One key to William Shakespeare’s play lies in its poetry. The play begins with a sonnet as prologue, a clue that the work to follow will trace the moods of a sonnet sequence. Thomas Nashe described Sir Philip Sidney’s Astrophel and Stella (1591), the best and most popular of the sonnet sequences of the 1590’s, as “the tragicomedy of love . . . performed by starlight,” an apt synopsis of Romeo and Juliet. Specific episodes in the play, such as the lovers’ nighttime meeting while the household sleeps (act 2, scene 2), seem copied from Sidney’s work. Like Astrophel, Romeo develops a more mature and tragic sense of love in the course of the play. In truncated sonnets of a quatrain and couplet, Benvolio urges Romeo to find another love to replace Rosaline, and Romeo swears eternal loyalty to her (act 1, scene 2). In act 1, scene 5, after seeing Juliet, Romeo and his new love compose a sonnet together, revealing their mutual love. When they begin a second sonnet, the nurse interrupts, foreshadowing how their love and their lives will be cut short.
Romeo’s language is derived from the sonnet, especially the Petrarchan conceits that Shakespeare parodied in sonnet 130, written about the same time as this play. In act 1, scene 5, Juliet accuses Romeo of kissing “by the book”; he certainly speaks by the book, like Astrophel studying “inventions fine, her wits to entertain” (Sidney’s sonnet 1). Later in the sequence, Astrophel recognizes, “My Muse may well grudge at my heav’nly joy,/ If still I force her in sad rhymes to creep,” and so too Romeo’s speeches shift from quatrains and couplets to the more dignified and mature blank verse.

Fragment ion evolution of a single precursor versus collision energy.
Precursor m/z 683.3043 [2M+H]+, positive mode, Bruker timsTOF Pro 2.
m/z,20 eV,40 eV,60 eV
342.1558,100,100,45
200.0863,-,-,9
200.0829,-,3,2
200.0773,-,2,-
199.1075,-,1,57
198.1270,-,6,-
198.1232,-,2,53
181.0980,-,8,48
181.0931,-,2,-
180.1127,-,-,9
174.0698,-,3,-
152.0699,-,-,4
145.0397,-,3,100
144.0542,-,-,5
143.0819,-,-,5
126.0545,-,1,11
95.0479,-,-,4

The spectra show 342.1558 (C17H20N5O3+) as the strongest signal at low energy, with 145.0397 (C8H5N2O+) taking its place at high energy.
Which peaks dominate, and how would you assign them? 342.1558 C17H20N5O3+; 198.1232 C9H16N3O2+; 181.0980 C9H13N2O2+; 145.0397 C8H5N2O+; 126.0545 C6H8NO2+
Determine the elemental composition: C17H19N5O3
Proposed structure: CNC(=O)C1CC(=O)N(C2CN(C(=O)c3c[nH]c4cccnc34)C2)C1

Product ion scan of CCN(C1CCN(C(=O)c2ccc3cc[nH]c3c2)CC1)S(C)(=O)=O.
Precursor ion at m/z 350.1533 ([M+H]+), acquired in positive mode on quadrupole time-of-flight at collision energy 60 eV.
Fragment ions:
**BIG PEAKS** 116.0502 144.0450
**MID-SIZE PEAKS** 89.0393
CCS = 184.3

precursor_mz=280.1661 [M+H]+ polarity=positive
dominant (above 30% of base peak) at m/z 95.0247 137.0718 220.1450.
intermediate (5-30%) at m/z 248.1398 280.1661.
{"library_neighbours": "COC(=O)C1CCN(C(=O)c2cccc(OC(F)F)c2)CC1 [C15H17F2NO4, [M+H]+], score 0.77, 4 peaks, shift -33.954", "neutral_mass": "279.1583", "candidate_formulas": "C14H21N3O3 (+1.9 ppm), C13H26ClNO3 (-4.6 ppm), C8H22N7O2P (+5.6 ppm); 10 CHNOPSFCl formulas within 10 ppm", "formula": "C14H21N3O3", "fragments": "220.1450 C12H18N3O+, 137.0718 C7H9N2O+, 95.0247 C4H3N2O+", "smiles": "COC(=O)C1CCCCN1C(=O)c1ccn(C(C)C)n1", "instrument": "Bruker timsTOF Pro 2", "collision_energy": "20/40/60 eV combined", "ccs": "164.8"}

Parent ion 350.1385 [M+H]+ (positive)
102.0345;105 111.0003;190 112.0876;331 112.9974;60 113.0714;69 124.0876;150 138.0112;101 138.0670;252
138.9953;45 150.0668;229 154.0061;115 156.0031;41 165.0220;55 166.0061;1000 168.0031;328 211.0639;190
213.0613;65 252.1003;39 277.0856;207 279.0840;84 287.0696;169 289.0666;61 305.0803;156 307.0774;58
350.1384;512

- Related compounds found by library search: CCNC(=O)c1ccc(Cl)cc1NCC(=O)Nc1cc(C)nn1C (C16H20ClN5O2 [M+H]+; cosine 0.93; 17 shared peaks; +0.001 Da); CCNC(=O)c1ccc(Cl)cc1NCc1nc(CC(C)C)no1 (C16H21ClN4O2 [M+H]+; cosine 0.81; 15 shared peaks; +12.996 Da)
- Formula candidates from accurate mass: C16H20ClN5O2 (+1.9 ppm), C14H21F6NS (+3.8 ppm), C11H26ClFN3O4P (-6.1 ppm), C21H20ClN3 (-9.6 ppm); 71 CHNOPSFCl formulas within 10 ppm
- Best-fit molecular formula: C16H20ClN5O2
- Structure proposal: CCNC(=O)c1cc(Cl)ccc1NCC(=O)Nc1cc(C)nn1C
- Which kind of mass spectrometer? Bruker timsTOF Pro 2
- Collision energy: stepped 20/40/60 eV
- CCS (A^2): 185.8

Yet, Romeo is still given to conventional expressions of love in act 2, scenes 2 and 6. Juliet, although younger, is the more mature in love; she must recall him from his flights of fancy, reminding him, for example, that “Conceit more rich in matter than in words/ Brags of his substance, not of ornament./ They are but beggars that can count their worth.” By the end of the play, Romeo has developed his own idiom, at once beautiful and powerful, indicating how much he has grown during his five days of love.
Shakespeare presents the ideal love of Romeo and Juliet against a background of violence, hate, and sexual innuendo. This most romantic of Shakespeare’s tragedies contains six deaths and much bawdry to show the odds against which the lovers must struggle. Moreover, the lovers are never alone for an entire scene; some representative of the work-a-day world invariably intrudes upon them. Only in death can they remain together undisturbed.
Time, too, conspires against the lovers. Their alienation from the world of Verona is nowhere more evident than in their treatment of time. For Juliet “ ’tis twenty years” between dawn and nine o’clock; she would have the nurse travel at ten times the speed of light. For Romeo, a minute with Juliet equals a lifetime. The lovers are hasty, but they must be so because their world gives them no time. Shakespeare condensed the action of his main source, Arthur Brooke’s The Tragical History of Romeus and Juliet (1562), from nine months to five days. Only at the end of the play, too late, does time stop for the lovers: In act 5, scene 3, the sun refuses to rise.